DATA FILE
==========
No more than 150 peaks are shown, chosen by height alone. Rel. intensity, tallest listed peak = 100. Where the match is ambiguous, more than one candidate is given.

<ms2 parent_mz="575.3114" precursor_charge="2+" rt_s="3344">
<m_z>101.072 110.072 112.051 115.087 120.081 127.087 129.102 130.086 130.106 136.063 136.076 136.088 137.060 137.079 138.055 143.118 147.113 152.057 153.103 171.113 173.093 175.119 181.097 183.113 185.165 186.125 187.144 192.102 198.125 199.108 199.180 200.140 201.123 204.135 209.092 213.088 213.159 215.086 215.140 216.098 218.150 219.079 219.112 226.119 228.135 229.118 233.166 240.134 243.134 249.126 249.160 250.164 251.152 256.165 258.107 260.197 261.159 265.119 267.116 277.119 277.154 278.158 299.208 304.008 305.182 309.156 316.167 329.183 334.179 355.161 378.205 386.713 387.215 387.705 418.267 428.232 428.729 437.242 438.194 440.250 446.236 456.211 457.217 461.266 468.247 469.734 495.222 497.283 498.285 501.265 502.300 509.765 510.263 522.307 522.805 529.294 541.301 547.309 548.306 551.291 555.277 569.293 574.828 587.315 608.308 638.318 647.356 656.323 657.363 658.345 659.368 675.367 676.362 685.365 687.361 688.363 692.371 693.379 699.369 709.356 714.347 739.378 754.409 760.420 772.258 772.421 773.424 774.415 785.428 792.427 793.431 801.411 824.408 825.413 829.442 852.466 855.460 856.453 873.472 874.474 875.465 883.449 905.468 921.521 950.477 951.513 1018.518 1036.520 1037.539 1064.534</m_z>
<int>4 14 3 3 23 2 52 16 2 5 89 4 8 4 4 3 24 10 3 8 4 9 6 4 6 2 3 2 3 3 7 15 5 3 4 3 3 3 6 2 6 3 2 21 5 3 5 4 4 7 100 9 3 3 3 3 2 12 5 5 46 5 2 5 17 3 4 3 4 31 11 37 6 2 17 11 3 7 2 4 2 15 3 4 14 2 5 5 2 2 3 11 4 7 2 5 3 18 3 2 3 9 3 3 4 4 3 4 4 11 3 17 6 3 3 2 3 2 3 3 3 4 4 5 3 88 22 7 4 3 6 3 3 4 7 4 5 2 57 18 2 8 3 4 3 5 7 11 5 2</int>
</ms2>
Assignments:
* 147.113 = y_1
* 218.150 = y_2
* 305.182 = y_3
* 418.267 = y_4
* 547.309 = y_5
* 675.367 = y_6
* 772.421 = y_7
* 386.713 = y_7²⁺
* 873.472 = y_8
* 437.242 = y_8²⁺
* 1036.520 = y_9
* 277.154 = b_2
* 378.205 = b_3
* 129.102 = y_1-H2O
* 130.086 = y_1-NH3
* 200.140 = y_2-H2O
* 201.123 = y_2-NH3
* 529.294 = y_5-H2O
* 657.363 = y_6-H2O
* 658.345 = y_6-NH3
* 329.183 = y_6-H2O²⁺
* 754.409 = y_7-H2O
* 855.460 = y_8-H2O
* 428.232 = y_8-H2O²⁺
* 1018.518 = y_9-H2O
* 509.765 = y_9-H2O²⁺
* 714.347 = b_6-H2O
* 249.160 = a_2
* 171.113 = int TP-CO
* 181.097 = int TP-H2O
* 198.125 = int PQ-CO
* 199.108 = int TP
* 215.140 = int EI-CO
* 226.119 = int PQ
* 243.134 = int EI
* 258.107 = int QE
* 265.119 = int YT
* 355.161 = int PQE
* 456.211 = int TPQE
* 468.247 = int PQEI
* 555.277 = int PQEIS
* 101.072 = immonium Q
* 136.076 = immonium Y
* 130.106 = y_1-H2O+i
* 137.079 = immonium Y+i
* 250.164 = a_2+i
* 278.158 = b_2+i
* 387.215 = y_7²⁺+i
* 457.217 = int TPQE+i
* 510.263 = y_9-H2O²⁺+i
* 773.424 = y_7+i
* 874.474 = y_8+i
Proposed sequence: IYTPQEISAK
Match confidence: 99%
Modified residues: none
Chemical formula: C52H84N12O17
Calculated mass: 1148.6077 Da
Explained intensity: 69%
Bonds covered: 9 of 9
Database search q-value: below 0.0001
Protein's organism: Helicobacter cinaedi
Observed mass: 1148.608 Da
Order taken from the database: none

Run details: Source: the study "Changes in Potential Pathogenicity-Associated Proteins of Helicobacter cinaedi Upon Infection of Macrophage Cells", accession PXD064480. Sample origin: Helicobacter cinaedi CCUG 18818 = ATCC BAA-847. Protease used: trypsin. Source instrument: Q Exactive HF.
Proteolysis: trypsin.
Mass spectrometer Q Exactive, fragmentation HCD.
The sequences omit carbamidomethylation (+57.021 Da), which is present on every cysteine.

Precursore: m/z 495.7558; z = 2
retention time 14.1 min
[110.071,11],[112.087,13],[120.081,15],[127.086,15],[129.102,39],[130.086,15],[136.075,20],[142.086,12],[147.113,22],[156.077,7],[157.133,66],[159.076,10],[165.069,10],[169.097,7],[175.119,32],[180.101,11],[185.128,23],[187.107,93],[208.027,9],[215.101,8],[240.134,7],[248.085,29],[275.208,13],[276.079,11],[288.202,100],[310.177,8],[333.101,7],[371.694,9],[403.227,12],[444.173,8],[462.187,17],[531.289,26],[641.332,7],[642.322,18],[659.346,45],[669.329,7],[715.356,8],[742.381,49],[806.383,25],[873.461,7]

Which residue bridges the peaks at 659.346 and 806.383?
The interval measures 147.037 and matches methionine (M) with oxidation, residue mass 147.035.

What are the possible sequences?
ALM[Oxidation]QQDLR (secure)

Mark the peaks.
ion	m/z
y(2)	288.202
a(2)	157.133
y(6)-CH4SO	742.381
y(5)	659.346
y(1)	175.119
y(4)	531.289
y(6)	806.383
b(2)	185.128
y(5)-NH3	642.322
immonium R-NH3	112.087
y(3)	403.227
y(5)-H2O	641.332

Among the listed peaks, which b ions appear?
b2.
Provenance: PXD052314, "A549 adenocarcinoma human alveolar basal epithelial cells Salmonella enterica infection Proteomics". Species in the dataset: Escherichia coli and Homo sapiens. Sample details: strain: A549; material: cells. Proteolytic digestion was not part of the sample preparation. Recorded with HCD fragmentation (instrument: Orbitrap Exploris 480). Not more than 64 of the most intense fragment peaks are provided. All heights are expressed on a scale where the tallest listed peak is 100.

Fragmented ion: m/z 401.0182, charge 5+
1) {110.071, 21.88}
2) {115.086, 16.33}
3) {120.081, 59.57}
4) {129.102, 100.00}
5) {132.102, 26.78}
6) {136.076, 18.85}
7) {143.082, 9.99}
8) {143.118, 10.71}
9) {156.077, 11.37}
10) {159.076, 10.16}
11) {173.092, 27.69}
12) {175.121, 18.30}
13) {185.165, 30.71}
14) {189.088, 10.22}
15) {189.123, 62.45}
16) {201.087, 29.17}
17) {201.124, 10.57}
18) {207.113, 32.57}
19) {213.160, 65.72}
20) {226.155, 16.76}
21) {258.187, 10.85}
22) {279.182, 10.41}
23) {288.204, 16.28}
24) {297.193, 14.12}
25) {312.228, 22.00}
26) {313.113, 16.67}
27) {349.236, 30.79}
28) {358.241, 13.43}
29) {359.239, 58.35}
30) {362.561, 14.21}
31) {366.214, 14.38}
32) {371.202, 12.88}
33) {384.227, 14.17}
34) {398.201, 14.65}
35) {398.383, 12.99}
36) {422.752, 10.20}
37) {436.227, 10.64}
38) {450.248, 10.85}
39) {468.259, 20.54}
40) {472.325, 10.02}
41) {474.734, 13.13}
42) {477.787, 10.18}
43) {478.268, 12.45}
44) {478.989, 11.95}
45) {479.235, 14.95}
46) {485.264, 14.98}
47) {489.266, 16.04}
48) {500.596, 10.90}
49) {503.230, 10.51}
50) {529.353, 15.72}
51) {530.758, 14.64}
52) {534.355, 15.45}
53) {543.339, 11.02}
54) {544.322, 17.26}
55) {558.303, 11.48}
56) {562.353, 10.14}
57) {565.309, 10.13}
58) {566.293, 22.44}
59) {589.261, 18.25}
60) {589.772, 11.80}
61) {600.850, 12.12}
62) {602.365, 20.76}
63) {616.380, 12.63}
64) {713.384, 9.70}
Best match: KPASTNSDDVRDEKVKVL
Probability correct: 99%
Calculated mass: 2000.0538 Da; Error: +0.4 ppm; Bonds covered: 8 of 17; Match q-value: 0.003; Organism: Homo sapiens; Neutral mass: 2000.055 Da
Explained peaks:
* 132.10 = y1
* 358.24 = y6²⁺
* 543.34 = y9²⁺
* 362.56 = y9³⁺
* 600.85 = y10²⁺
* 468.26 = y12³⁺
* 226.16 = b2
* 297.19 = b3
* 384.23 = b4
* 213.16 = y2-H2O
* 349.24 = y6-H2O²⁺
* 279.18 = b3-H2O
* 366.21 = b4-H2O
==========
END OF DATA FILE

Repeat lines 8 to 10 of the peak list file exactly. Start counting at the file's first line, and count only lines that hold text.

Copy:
* 218.150 = y_2
* 305.182 = y_3
* 418.267 = y_4